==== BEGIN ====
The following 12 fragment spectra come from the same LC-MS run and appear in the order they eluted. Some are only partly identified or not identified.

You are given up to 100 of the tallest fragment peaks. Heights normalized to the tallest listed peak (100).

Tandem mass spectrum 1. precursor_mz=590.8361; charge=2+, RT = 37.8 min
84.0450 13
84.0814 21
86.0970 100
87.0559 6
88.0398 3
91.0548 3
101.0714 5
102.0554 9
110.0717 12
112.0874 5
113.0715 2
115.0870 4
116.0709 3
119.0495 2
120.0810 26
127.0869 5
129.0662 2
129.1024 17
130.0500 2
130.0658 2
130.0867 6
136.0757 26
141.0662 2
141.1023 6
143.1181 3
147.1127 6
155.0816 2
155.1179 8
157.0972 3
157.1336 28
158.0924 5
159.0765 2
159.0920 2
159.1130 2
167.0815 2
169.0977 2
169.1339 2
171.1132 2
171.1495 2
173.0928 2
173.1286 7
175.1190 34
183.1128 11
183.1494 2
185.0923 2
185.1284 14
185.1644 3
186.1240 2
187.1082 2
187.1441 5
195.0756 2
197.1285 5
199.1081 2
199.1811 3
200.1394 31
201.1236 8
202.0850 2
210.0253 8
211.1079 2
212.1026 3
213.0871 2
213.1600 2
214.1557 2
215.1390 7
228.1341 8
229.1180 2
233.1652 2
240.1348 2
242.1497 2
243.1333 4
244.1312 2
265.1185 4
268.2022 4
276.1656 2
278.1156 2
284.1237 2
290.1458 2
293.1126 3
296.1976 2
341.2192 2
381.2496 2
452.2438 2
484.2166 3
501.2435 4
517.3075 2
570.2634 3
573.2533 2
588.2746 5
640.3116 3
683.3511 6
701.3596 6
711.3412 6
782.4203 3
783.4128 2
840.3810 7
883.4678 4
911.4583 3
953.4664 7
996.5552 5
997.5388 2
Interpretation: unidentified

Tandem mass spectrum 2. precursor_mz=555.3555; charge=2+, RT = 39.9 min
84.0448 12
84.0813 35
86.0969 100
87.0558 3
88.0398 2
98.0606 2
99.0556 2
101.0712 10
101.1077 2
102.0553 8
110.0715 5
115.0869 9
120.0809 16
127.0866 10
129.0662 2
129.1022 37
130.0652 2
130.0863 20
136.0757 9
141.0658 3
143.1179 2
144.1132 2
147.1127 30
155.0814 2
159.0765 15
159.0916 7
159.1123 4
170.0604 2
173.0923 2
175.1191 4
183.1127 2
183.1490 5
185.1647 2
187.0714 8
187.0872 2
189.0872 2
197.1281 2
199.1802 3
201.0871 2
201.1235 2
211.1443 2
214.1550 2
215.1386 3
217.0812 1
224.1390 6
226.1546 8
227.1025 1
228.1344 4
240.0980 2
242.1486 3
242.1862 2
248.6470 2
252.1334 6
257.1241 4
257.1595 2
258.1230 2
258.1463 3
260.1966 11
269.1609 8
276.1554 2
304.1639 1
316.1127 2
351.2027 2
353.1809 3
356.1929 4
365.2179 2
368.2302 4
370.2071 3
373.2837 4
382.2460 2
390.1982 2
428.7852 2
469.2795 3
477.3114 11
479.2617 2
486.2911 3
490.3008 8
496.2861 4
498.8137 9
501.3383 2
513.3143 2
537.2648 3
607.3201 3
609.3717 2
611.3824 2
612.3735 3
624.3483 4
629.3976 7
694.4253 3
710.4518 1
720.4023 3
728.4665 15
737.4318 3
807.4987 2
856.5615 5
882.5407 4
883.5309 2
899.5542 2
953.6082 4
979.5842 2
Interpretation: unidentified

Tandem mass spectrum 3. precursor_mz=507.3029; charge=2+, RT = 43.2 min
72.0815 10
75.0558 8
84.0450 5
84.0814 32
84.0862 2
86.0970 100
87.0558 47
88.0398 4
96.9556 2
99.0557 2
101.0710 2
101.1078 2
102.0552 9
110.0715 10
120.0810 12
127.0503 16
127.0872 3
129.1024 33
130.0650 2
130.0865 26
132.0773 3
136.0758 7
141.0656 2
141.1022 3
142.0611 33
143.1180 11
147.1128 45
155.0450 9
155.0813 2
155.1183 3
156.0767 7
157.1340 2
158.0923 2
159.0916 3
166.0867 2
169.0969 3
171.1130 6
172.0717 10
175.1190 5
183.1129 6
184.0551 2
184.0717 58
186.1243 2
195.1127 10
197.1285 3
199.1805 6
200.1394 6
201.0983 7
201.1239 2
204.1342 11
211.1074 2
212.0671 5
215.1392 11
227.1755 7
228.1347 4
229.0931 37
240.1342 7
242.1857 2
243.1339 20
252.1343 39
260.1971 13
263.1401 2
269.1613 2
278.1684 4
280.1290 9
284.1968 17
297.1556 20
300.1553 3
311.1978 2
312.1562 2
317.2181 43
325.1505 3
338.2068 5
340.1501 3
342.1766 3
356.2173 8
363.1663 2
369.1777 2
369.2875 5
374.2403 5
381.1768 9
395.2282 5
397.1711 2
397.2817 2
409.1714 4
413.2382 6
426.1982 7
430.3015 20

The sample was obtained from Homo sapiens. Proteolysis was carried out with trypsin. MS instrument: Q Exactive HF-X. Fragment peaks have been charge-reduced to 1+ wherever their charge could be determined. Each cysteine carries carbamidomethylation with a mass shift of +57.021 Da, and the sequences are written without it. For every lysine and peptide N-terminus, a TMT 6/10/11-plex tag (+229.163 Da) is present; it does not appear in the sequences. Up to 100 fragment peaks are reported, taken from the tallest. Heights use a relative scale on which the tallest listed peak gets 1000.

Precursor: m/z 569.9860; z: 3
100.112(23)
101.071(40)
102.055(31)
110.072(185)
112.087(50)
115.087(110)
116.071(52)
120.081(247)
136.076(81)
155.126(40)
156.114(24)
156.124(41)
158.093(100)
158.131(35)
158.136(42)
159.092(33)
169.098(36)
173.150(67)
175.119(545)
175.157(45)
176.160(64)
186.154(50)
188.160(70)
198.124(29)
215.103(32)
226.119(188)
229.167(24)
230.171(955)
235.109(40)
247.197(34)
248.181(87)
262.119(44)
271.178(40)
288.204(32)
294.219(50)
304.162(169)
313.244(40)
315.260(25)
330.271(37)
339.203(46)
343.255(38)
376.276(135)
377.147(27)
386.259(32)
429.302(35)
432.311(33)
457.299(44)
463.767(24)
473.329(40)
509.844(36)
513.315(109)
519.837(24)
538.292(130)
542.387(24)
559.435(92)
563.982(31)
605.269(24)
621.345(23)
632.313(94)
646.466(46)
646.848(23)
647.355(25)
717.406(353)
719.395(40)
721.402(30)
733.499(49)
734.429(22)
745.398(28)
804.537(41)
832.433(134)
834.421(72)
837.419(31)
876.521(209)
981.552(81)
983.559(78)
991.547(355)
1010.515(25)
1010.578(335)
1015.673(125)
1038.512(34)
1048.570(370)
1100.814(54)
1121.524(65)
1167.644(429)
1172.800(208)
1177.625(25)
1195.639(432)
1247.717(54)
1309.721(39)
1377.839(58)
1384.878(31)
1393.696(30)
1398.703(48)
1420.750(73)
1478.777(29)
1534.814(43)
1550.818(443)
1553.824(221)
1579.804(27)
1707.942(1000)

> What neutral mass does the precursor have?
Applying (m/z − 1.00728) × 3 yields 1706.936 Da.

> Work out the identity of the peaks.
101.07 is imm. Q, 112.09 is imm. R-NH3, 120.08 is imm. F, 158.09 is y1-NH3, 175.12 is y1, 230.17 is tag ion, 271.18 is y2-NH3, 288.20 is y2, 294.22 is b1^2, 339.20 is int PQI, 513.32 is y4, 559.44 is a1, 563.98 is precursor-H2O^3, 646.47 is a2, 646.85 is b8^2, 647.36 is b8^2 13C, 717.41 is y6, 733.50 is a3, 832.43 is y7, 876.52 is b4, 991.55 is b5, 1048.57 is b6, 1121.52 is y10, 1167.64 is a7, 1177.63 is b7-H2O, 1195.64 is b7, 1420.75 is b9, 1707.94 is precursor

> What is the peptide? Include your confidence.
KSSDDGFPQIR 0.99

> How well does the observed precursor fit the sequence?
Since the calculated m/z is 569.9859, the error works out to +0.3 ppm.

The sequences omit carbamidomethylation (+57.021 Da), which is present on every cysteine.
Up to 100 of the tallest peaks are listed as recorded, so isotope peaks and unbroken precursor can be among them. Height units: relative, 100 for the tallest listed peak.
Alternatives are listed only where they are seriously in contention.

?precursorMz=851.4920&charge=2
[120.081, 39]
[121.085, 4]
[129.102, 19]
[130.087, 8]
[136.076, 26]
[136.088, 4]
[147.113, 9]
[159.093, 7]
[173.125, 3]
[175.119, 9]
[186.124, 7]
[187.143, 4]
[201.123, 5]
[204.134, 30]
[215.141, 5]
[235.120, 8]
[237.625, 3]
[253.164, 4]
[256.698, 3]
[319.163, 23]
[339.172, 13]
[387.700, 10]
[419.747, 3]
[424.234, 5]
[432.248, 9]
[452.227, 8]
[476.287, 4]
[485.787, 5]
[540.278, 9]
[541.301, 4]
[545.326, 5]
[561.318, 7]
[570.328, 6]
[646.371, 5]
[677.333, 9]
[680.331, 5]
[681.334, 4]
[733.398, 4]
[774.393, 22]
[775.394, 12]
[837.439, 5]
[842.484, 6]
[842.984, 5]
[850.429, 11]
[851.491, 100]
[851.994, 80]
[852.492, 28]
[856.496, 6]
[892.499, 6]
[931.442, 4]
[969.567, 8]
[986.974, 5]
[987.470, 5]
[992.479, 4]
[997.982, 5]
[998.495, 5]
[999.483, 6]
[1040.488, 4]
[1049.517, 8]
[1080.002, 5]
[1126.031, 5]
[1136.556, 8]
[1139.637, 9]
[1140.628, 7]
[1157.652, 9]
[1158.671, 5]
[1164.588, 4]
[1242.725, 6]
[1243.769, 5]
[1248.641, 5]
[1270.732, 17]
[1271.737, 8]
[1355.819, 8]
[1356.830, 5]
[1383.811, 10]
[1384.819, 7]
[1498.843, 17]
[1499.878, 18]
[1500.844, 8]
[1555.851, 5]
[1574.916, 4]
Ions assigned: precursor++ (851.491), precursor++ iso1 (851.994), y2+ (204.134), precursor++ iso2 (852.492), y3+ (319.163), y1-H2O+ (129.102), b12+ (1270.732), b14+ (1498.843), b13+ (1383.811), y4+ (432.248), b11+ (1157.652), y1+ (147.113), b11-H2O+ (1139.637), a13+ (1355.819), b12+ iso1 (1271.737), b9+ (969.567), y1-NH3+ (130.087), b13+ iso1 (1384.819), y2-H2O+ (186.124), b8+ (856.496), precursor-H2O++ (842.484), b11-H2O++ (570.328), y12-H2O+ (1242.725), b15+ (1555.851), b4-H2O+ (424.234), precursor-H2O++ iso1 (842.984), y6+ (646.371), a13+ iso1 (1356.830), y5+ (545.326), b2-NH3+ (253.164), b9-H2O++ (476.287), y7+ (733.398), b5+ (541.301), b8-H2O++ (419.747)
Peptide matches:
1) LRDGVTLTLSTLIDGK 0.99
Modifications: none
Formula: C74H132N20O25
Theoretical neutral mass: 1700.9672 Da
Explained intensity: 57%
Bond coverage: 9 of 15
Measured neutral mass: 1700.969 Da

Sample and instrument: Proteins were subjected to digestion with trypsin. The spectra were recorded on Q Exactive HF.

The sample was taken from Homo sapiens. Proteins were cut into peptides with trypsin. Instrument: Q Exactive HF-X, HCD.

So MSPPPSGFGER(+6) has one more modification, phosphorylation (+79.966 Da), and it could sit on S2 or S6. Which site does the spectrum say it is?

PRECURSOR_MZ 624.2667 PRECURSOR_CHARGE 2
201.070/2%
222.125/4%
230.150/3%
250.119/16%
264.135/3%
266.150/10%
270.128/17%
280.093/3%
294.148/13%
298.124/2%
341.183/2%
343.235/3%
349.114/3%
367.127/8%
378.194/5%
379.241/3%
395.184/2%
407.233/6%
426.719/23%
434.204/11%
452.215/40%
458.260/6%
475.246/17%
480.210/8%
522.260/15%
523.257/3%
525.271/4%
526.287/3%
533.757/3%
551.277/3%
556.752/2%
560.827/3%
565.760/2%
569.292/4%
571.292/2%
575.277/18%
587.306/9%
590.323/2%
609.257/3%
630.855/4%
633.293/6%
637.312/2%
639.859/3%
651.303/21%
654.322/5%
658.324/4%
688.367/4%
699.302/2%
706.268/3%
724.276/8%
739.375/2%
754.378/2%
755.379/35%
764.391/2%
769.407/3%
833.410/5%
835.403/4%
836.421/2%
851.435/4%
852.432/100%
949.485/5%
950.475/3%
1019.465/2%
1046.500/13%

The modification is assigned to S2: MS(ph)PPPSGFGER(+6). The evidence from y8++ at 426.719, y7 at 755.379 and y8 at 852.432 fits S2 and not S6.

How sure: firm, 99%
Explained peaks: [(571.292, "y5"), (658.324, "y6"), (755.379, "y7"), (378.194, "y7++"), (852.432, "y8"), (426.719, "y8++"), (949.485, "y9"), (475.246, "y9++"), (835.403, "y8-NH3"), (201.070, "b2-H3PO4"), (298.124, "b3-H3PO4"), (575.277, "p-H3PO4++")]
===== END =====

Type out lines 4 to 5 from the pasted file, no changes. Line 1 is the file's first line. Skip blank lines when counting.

84.0450 13
84.0814 21